You already know that Howard Street is always on my radar screen. It suits my imagination to a tee because of its location, tucked away like your grandmother’s antique ring in a satin ring box. In the light it sparkles and greatly admired. Troy White is the wind under the sails of the two buildings being restored and repurposed; the rendering of the outcome in the lead photo. The alley-like passageway down Howard Street still lacks a continuity. Continuing the methaphor, as you walk the block, it is like costume jewelry thrown in a box, a little of this and that. When these two buildings are complete, the energy and inspiration they will reflect, becomes a template for success. Move to Howard Street, create a business, shine up what you have. As a Howard Street cheerleader, I say, give me a P, give me a R, give me a I, give me a D, give me a E. Thanks!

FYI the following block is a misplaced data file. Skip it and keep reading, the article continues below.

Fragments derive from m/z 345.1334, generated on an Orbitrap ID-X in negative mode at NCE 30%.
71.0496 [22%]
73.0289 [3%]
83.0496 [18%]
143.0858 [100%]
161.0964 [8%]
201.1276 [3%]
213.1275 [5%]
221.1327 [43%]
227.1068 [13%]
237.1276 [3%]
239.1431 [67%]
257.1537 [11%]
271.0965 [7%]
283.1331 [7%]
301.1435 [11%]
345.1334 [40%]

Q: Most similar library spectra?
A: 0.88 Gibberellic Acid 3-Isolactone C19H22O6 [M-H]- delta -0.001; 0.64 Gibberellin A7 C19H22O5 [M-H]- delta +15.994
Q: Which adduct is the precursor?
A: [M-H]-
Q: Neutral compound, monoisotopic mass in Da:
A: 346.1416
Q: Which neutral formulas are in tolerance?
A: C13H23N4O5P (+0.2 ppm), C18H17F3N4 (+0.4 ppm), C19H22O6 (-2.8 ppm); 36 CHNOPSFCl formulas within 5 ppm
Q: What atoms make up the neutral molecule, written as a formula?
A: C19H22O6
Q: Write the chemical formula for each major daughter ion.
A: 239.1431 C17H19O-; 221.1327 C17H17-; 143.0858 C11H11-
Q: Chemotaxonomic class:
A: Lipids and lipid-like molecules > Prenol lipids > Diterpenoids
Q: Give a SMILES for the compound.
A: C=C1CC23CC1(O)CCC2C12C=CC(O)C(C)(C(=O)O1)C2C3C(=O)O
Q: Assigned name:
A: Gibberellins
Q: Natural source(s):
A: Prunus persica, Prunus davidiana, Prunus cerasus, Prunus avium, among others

I hope by now you agree that preservation is art. I’m grateful when it presents itself. Here, the sun shines through the upper framing. I believe this light will remain within this building as a new life emerges for both buildings. I still haven’t met Troy White but when I do, I will hug him for all of us for this investment on Howard Street and his heart that believes in preservation, restoration and repurposing. I am thankful he is doing these things here.
PS: Two large containers filled with seasonal flowers at each end of the street, would be a nice invitation to stroll, perhaps meet a few of the lucky neighbors that live along this special street. I also think box containers filled with herbs placed here and there would contribute to this neighborhood’s charm. Flowers, outdoor seating where neighbors could enjoy being outside. Possibilities, that’s what this street is full of.